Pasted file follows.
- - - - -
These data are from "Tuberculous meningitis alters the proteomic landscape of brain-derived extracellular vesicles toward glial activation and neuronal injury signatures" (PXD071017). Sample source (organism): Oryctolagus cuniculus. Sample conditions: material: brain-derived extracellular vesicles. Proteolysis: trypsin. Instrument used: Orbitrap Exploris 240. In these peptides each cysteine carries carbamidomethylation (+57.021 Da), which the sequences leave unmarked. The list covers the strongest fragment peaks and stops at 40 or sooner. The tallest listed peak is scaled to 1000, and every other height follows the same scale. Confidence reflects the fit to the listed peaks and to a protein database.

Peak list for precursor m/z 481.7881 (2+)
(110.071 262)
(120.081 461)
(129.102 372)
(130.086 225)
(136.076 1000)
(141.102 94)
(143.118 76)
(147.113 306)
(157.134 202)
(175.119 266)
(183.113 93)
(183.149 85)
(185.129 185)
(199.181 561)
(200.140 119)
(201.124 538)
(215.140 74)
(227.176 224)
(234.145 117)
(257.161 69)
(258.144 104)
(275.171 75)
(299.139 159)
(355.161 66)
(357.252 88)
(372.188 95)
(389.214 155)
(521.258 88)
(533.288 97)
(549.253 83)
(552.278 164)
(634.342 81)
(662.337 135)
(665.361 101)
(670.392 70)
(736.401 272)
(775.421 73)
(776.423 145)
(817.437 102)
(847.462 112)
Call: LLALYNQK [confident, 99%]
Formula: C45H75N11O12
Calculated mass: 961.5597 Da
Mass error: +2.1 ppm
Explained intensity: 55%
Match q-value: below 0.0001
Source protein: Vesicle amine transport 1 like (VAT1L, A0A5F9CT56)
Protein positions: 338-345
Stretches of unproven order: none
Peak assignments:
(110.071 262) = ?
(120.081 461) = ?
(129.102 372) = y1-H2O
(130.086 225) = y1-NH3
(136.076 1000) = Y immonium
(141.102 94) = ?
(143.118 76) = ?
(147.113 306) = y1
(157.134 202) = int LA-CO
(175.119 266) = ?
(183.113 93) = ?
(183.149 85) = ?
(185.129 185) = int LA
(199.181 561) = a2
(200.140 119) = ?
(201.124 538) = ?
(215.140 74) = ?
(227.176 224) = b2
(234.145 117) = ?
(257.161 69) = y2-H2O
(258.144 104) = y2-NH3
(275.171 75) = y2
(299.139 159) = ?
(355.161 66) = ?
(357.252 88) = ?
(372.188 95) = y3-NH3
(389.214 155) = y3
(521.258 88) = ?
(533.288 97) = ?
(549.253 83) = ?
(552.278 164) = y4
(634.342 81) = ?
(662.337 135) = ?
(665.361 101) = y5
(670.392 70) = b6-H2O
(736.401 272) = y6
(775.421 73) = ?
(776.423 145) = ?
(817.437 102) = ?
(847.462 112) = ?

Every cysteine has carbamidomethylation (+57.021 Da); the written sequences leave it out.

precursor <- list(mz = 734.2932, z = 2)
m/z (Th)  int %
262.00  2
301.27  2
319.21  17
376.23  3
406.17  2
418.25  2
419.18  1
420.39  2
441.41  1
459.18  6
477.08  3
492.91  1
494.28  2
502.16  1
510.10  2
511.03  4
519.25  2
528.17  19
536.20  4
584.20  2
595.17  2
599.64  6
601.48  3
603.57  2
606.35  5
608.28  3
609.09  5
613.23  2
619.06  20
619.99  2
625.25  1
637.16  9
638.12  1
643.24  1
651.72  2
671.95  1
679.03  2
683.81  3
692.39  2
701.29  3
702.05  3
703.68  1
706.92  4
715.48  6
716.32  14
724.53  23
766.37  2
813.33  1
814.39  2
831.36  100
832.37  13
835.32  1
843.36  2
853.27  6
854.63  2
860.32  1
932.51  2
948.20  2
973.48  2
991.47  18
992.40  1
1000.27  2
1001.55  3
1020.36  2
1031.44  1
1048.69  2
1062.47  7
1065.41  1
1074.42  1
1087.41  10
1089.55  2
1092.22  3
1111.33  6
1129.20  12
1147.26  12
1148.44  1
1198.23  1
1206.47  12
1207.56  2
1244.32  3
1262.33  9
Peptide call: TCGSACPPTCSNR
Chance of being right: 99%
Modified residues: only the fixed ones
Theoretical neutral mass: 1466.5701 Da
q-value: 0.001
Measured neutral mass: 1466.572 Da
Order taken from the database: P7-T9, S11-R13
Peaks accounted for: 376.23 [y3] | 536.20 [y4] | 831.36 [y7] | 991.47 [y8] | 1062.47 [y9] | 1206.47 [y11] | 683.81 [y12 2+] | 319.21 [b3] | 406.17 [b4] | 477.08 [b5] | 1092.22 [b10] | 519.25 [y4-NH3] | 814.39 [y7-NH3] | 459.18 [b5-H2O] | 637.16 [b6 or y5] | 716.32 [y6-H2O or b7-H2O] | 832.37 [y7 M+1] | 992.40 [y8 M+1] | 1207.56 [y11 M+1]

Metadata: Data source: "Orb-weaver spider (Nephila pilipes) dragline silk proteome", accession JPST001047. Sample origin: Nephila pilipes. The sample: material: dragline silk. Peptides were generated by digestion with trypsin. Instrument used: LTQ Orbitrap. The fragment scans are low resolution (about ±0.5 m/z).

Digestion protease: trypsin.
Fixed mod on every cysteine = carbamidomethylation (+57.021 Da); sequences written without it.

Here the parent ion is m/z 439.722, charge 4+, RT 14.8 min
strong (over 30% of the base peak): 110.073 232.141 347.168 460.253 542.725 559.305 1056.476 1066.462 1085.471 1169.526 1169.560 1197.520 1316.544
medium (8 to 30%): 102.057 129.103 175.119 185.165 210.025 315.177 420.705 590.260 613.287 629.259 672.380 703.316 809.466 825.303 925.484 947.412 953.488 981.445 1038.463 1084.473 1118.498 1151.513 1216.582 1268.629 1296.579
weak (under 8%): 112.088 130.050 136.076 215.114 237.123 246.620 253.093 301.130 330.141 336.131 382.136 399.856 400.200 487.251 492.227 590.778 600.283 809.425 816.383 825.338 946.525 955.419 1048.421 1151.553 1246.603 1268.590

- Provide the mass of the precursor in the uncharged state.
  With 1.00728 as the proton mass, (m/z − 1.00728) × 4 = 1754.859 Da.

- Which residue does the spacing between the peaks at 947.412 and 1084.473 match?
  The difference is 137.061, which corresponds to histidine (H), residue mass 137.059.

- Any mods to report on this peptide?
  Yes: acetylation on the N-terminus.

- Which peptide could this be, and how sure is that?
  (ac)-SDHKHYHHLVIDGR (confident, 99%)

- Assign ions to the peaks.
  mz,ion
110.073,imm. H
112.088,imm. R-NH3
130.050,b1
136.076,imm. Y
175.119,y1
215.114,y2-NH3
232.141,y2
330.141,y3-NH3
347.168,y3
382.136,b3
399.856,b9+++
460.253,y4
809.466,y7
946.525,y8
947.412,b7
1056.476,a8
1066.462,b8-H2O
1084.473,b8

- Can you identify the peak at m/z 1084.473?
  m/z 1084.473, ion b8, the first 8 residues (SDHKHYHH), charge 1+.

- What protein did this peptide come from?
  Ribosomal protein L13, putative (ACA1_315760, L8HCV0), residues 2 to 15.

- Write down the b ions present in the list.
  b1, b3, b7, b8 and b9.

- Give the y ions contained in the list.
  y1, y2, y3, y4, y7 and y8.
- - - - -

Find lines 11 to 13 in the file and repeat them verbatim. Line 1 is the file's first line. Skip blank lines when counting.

(157.134 202)
(175.119 266)
(183.113 93)